On the other hand, hydration processes are always exothermic, as hydrated ions are more stable than gaseous ions.
In this way, solution creation can be exothermic or endothermic, depending on whether the disruption of the solute’s ionic network requires more or less energy than hydration provides.
Measurements with the calorimeter
In practice, it is possible to measure ΔH in a calorimeter, which basically consists of an insulated container equipped with a thermometer and a stirring rod.
As for the container, water is almost always spilled, which is the calorimetric liquid par excellence, as its properties are the universal reference for all liquids.
Old calorimeter used by Lavoisier. Source: Gustavocarra [CC BY-SA 4.0 (https://creativecommons.org/licenses/by-sa/4.0)].
Of course, the calorimeter materials also interfere with heat exchange, in addition to water. But the caloric capacity of the whole ensemble, called the calorimeter constant , can be determined separately from the reaction and then taken into account when it occurs.
The energy balance is as follows, remembering the condition that there is no energy leakage in the system:
Δ H solution + Δ H water + C calorimeter Δ t = 0
Δ H solution = – m water . c water . Δ T – C calorimeter Δ T = -Q water – Q calorimeter
And to get the default enthalpy:
– Solute mass: m s
– Molecular weight of solute: M s
– Water mass: m water
– Molecular weight of water: M water
– Molar heat capacity of water: water C ; m *
– Temperature change: ΔT
* CP , m of water is 75,291 J / mol. K
The enthalpy of formation of a solid KOH is potassium hydroxide Δ H or = 426 kJ / mol , which liquid water H 2 O is 285.9 kJ / mol .
It is also known that when metallic potassium hydroxide reacts with hydrogen and the resulting liquid water Δ H or = -2011 kJ / mol . With these data calculate the enthalpy of the KOH solution in water.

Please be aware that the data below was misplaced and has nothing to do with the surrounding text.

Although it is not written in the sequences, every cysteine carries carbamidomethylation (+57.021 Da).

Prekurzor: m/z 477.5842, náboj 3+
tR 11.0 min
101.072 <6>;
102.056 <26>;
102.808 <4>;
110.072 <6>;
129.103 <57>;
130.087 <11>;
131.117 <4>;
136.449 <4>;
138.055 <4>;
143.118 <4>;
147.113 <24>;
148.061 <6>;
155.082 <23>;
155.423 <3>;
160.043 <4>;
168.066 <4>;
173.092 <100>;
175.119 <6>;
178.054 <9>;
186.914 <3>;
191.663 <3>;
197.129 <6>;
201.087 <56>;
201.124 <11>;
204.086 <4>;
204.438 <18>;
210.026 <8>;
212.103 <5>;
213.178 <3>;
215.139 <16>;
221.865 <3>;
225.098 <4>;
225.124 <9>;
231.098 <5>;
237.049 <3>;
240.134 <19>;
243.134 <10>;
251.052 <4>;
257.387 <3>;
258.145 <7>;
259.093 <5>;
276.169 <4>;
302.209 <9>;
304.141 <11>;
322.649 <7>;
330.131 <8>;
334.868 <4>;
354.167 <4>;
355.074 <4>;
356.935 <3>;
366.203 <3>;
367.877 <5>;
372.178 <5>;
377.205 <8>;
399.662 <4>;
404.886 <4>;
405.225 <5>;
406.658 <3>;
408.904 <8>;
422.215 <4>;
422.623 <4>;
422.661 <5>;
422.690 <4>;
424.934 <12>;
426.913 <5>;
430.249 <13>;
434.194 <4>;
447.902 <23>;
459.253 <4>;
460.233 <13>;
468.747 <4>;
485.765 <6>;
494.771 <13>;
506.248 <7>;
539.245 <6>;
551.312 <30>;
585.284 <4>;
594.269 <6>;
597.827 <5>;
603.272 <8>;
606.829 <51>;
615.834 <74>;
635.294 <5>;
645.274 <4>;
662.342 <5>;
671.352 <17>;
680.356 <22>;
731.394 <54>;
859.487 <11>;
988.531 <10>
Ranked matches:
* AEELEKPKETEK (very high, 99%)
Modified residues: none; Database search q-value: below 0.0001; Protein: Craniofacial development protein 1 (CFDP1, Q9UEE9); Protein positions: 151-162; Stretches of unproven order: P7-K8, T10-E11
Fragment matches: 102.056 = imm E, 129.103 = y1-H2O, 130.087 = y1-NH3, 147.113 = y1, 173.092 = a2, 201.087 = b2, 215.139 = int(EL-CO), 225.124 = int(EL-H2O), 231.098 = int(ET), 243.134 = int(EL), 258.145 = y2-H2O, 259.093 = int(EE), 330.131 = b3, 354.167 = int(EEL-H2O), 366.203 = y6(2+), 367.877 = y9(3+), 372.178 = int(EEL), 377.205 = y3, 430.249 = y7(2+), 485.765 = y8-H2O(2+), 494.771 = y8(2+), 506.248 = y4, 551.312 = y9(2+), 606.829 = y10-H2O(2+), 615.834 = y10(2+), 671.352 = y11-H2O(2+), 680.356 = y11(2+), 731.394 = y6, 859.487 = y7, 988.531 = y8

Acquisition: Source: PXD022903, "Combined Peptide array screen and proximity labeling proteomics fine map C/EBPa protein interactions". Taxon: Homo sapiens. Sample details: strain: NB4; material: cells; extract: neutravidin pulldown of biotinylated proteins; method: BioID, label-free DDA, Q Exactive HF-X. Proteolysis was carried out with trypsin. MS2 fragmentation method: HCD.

– The KOH is divided into its components:
KOH solid → K Solid + ½ O 2 + ½ H 2 ; Δ H or = – 426 kJ / mol
– Liquid water is formed:
½ O 2 + ½ H 2 → liquid H 2 O ; Δ H or = -285.9 kj / mol
– Now we have to shape the solution:
Solid K + H 2 O → ½ H 2 + aqueous KOH ; Δ H or = -2011 kJ / mol
Note that the KOH decay enthalpy sign has been reversed, which is due to Hess’ Law: when reactants become products, the enthalpy change does not depend on the steps taken and when the equation needs to be reversed, as in this case, enthalpy changes sign.
The energy balance is the algebraic sum of enthalpies:
– 426 kJ / K – 285.9 kJ / mol – 2011 kJ / mol = – 2722.9 kJ / mol
The enthalpy of the solution for the next reaction is determined in a constant pressure calorimeter and the calorimeter is known to be constant 342.5 J / K. When 1.423 g of sodium sulfate dissolved in Na 2 SO 4 , in 100.34 g of water, the temperature change is 0037 K. Calculates the standard enthalpy of solution for Na 2 SO 4 from these data.
The standard enthalpy of the solution is eliminated from the equation given above:
For sodium sulfate: M s = 142.04 g/mol; m s = 1,423 g
E for water: m water = 100.34 g; Water M = 18.02 g/mol; C water; m = 75.291 J / K mol
ΔT = 0.037 K
Calorimeter C = 342.5 J / K